Joe Zwierzchowski (an incident spokesperson for the Dixie fire’s east zone) stated that wind and terrain were a major factor early on. He noted that the rugged, steep terrain made it difficult for crews get to the fire. The powder keg of worst-case scenarios is created when you add high winds and dry conditions.

These conditions lasted several weeks and were difficult to contain. The wind stopped and the winds slowed down. He said, "It reached a point where we could fight fire."

Officials in the west zone of the fire also said that they were able to overcome the flames because of the rain and the slower winds. After months of defensive maneuvers, the crews finally were able to move forward with bulldozers & hoses.

Chris Ziegler, spokesperson for west zone, stated that "Everything basically had the right spot at a right time, for first time on the fire."

Ziegler also credits a history in prescribed burns, including one in Warner Valley this spring, for slowing down the spread of the fire and protecting communities along its path. Prescribed burns are used to clear dry vegetation before wildfires can start.

He said that the burn scars from nearby fires such as the Walker, Hog and Sheep fires, along with the Beckwourth Complex fires also helped because they didn't have enough fuel, which meant the flames had nowhere to go.

Smart firefighting was a great help, but timing and luck were equally important in stopping the Dixie fire. The behavior of the blaze was unpredictable and erratic throughout its entire run.

Field stated that the essential characteristic of mega-fires was that there is no way to extinguish them when they are in their prime habitat.

Stephens of UC Berkeley said that the most important piece of the puzzle was the overgrown forest conditions. The landscape in some areas was so dry that it was almost impossible to imagine an airborne ember lighting a spot fire.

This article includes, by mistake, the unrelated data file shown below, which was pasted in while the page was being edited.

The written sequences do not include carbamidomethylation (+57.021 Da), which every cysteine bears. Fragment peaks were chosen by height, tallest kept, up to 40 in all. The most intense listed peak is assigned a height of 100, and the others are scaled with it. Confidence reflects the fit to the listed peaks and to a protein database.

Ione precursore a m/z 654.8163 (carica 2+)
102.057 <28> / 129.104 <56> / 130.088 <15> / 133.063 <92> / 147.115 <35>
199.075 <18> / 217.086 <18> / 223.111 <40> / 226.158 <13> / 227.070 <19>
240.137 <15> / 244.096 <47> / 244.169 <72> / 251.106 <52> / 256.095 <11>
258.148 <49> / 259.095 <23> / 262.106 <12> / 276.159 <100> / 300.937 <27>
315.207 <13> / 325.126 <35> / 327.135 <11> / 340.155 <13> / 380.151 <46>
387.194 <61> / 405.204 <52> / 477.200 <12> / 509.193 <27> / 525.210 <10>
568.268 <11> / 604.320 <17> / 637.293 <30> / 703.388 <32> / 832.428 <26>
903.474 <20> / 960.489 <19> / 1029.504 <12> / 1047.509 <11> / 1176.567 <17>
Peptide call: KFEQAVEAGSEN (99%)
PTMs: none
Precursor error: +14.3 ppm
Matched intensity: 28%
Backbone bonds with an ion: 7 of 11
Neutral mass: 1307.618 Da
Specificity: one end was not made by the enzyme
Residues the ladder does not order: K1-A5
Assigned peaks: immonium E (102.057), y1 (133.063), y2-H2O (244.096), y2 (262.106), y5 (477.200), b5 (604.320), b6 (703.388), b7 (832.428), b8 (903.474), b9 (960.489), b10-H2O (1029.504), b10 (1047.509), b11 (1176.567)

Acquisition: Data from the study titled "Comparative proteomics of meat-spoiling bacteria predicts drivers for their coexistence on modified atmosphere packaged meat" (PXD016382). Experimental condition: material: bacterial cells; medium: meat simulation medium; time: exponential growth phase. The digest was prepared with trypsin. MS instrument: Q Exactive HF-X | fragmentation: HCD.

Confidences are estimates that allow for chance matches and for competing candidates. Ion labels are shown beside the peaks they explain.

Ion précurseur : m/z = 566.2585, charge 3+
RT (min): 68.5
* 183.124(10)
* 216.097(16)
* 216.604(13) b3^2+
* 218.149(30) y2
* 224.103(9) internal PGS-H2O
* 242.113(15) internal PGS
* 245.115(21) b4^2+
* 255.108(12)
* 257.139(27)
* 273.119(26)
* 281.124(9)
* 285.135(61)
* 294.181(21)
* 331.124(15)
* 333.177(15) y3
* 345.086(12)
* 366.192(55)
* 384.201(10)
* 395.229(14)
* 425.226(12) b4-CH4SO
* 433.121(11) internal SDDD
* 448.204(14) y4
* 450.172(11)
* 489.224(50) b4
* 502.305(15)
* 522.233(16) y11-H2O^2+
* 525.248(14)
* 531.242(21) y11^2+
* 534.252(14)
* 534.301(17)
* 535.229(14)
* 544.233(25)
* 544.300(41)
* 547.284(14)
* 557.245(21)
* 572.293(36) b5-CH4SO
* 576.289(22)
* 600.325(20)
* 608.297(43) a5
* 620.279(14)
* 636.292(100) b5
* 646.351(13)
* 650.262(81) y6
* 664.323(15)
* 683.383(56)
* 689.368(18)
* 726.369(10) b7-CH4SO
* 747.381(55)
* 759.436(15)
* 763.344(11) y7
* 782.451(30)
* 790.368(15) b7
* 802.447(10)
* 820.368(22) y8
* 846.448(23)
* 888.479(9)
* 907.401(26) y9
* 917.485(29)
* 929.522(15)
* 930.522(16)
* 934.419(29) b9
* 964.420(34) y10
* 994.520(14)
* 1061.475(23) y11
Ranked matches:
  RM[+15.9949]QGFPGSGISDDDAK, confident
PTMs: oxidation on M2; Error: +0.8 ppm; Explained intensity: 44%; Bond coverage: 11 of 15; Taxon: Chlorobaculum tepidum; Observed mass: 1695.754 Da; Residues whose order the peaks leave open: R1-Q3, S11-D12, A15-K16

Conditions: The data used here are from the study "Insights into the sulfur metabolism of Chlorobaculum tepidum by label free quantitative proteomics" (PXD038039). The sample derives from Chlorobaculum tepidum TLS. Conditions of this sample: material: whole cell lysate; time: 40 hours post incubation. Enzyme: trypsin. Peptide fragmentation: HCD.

He said that the fires of this year were very effective at spotting and spreading themselves just by embers.

Stephens shared the same view as others who have studied the state's fires. He said that decades worth of inaction combined with climate change, droughts over the past two years were the perfect ingredients for the Dixie fire. They kept fuel moistures low and made them highly receptive.

Stephens stated that the Dixie fire showed the vulnerability of our forests, and the landscape. Climate change and drought increase vulnerability. But the most important piece of information I would still mention is the condition our forest. It's 75% of the problem.

Many ecologists agree that fire is essential and healthy for California's landscape. Prescribed burns are already being credited for saving California's beloved giant trees from the KNP Complex fire in Sequoia National Park.

Stephens stated that the Dixie fire may also be beneficial for the state's landscape. Although there were areas that suffered severe damage, the majority of the fires burned in moderate conditions.

He said, "But the problem with the price is that it is too high." "The price is Greenville exploding, 700 homes being lost, and entire economies being disrupted over the next few months."

He said that fewer wildfires and controlled burns, along with the reintroduction and protection of Indigenous burning practices, may be the best way forward for the state. This will create a mosaic that can prevent wildfires such as the Dixie from growing out of control.

However, it will take renewed effort and resources to transition into a more "stewardship mode", where fuel treatments can be performed and maintained at scale. Governor. Gavin Newsom signed Thursday a $15 billion climate package. This is the largest state-level climate investment ever made. It includes about $1.5 billion for wildfire mitigation and forest resilience.

If passed, President Biden's infrastructure bill would provide more than $3B for wildfire risk reduction. This includes controlled burns, infrastructure projects, and structural defense. All of these will be very much needed in the coming years.

Multiple experts believe that the alternative to this work is one of many Dixie fires.

This story first appeared in Los Angeles Times.